Smart, outspoken and simply spoken, Mr. Herring has loved computers since he was a teenager and joined Twitter in March 2007, less than a year after it started, his family said.
He knows people want his handle, which he chose because of his love of the state where he was born and raised, and has turned down an offer to sell it for $3,000 to $4,000, his daughter, Corinna Fitch, 37, said in an interview.
“He would laugh it off and say, ‘I’m not selling that,'” she said.
Herring was last with his three daughters and their families a month before his death, at a Sunday dinner hosted by his ex-wife, Fran Herring, who remains a friend of Mr.
Mr. Herring often came when Mrs. Herring was taking care of the grandchildren and would help bathe them and put them to bed.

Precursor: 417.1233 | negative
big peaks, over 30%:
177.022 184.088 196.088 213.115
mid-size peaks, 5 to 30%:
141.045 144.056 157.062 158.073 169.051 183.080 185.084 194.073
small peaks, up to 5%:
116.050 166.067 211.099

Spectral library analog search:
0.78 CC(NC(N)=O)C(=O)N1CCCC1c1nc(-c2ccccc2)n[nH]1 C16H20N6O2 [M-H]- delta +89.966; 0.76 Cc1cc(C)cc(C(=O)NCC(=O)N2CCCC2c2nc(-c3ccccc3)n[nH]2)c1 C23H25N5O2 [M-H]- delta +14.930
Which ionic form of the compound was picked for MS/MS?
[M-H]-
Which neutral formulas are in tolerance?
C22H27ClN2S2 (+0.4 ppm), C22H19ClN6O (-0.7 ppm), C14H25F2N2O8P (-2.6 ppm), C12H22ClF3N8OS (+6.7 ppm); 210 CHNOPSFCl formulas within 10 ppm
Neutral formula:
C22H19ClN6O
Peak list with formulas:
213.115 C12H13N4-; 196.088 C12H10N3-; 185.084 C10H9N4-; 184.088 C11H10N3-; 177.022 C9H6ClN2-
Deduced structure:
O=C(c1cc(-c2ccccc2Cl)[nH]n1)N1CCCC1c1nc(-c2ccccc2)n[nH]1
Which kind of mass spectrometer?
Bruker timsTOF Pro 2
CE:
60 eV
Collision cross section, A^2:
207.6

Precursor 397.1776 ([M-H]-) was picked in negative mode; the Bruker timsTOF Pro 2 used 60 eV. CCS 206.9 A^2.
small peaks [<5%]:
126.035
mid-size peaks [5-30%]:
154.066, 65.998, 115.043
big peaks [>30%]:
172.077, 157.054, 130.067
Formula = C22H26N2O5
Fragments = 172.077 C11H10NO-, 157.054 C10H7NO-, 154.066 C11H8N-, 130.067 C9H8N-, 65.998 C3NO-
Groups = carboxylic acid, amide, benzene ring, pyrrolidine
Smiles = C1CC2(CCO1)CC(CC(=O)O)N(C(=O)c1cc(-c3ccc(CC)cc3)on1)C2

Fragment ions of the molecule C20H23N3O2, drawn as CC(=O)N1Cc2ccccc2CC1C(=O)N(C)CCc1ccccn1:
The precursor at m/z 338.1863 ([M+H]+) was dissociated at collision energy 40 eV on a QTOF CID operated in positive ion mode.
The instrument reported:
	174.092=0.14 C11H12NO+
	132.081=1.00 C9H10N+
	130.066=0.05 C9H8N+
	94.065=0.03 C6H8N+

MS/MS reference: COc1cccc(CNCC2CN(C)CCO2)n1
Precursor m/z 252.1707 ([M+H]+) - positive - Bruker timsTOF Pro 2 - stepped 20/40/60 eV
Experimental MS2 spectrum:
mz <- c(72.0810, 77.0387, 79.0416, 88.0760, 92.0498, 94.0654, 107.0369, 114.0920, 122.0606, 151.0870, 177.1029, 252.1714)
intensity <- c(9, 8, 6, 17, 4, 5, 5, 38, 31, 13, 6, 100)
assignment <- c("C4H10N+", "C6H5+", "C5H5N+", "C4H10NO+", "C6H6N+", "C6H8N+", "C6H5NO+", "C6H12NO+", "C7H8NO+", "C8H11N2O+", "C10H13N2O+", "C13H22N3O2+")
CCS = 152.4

“The kids called him Graggie,” because they couldn’t say “grandpa,” said Miss Fitch.
He calls the hours he spends with his grandchildren “Graggie time”.
“It was his most precious time,” Ms. Fitch said.
Mr Herring was among at least half a dozen people targeted by Mr Sonderman and his “accomplices”, who created fake online accounts to search for social media users with catchy names, prosecutors said. . Then, Mr. Sonderman and his accomplices will contact the owners of those names and ask them to take action so they can be sold.
If they refused, “Sonderman and his accomplices would bombard the owner with repeated phone calls and text messages in a campaign of harassment,” prosecutors said.